“Paris Syndrome” is apparently a psychological condition, mainly experienced by Japanese tourists, marked by an extreme disappointment when the City of Lights does not live up to expectations. It can cause disorientation and even hallucinations.
Rock polishers do not polish rocks quickly. Expect each batch of rocks polished to tumble for about a month. Expect that month to be underscored by a gritting, grinding sound.
I love New Year’s Resolutions. I tend to make a lot of them. But there’s one resolution I make year after year:
The resolution to write.
Then again, it isn’t really one resolution. Some years my resolutions are about word count. Sometimes they’re about establishing routines, carving out time–my “writer’s life,” if you will. There are dozens of ways to resolve to write, and that resolution can be regularly renewed or revamped. I’d say there are so many ways to resolve to write, that the blanket statement isn’t enough: we need to focus on a more specific, more concrete goal.
Since I’ve been resolving to write for so long, I thought I’d share some of my more specific resolutions. You’ll notice that they all come with a common theme: Don’t expect too much of yourself. I don’t want you to underestimate yourself, either, but it’s better to set yourself up for success than for failure.
I love gingerbread. I love ginger snaps. I love ginger anything, really, including redheads.
I especially like them if they have a little oomph.
It was nearly a decade ago that I discovered my spicy gingerbread recipe, and I’ve made it every year since. It’s not for everyone; it has a kick, by which I mean it kicks you in the back of the throat. It lingers on the palate. It goes really well with ice cold milk or a glass of eggnog.
I wouldn’t waste this recipe on a gingerbread house. I would try this mix of spices in other ginger recipes–molasses cookies, maybe, or a classic gingerbread loaf.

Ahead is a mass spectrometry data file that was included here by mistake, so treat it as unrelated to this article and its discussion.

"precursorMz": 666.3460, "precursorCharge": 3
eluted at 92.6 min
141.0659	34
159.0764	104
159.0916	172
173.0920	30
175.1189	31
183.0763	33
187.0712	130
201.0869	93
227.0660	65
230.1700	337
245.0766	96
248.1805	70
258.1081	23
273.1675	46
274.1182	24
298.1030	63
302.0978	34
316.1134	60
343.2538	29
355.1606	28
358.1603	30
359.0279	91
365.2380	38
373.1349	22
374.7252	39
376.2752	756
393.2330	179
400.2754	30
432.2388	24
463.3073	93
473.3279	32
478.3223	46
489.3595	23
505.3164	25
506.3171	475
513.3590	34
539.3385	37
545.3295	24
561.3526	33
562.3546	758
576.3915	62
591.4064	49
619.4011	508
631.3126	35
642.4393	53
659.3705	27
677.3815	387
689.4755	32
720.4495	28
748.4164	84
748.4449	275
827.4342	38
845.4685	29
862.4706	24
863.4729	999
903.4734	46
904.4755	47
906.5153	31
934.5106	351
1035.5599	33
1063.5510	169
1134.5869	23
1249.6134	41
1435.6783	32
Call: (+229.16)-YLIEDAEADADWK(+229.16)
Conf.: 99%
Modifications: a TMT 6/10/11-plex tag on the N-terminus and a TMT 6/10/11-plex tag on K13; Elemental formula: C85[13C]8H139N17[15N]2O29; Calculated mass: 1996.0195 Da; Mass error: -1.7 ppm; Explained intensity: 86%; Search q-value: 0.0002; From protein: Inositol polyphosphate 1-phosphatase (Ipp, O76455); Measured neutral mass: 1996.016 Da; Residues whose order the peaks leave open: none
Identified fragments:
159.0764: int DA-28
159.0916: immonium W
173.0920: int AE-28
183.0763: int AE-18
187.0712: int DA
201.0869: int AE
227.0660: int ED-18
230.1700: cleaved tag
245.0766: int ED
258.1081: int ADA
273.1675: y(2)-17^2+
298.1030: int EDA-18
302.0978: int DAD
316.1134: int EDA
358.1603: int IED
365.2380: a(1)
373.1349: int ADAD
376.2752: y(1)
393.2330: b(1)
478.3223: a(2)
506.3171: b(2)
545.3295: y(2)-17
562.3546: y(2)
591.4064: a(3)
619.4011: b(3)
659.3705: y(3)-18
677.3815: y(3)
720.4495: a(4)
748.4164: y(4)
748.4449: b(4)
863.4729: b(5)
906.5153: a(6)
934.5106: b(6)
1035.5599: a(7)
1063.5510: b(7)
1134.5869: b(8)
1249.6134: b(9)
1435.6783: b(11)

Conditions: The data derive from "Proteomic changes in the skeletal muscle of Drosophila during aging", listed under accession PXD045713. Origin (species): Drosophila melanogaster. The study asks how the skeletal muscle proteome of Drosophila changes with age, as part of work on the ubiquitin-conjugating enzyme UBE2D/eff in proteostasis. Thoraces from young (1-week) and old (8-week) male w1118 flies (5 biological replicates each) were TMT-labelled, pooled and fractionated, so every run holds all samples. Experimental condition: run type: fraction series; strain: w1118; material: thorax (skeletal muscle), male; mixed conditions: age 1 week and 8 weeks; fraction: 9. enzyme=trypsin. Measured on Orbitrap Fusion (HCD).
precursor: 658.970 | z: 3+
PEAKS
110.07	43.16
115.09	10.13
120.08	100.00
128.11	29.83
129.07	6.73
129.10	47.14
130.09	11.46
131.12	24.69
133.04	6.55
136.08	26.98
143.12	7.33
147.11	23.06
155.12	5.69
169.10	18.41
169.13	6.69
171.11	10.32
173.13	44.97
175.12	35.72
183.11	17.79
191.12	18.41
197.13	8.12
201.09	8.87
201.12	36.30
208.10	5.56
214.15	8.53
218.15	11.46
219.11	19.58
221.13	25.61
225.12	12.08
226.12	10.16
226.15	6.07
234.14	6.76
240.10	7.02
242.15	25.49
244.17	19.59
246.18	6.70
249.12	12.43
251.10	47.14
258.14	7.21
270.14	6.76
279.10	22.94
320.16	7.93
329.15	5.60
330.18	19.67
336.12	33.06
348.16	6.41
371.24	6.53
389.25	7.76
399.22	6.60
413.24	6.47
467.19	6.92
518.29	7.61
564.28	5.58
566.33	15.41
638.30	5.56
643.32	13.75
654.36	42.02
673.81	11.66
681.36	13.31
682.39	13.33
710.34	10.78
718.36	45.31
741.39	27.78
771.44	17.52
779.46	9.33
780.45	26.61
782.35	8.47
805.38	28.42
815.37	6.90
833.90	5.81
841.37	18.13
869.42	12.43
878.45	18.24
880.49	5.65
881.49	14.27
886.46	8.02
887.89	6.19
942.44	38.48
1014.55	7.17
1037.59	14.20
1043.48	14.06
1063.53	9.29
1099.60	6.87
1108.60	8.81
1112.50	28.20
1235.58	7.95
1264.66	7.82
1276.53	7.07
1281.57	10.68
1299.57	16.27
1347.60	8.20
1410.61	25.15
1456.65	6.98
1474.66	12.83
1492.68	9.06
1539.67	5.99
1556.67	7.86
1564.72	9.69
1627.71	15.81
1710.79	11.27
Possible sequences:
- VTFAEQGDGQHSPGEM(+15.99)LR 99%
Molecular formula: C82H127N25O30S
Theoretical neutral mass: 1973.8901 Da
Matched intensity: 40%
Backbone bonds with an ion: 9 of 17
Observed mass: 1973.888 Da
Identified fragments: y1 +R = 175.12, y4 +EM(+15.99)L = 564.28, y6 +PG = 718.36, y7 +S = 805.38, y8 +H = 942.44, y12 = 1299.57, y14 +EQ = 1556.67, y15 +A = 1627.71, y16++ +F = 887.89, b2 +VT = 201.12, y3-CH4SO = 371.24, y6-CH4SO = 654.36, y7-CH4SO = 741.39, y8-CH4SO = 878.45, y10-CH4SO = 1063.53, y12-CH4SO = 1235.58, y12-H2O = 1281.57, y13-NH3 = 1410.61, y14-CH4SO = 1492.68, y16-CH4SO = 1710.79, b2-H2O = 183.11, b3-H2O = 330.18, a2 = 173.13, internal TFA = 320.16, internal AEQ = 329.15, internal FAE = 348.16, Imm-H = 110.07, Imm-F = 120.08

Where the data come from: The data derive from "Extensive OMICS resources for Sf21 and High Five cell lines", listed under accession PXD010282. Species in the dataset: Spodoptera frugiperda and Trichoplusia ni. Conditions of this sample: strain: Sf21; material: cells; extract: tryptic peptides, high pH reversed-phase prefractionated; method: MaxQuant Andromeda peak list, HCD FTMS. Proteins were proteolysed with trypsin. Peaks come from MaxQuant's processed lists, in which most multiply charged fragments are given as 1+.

I was in the second grade when I unmasked Santa. I’d had my suspicions for a while: the handwriting on the gift tags, the fact that Santa used the same wrapping paper as my parents did, and I’m sure I’d heard rumblings around the playground or maybe from my older brother. But whatever evidence I brought before them, my parents stood by Santa. Coincidence, they said. Santa’s helpers, they said. Go to bed, they said.
I spent that Christmas season snooping. I finally found my proof on Christmas day, not long after I received a beautiful Barbie dream house, pre-assembled under the tree. I was probably helping clean up wrapping paper, or perhaps making a last-ditch effort to make my point, but I found the box for the Barbie dream house in the garage, and my parents could pretend no longer.
I was not angry. I did not feel betrayed; I felt proud. Proud of myself for figuring it out. And I was grateful for my Barbie dream house, whoever gave it to me.
As I prepared to have my own children, I wondered whether I’d uphold the Santa myth. I didn’t want to lie to my children. Then again, I didn’t want to burden them with knowledge they couldn’t share with their classmates. I heard a lot of young parents considering the same conundrum. When they were babies, though, it was all academic.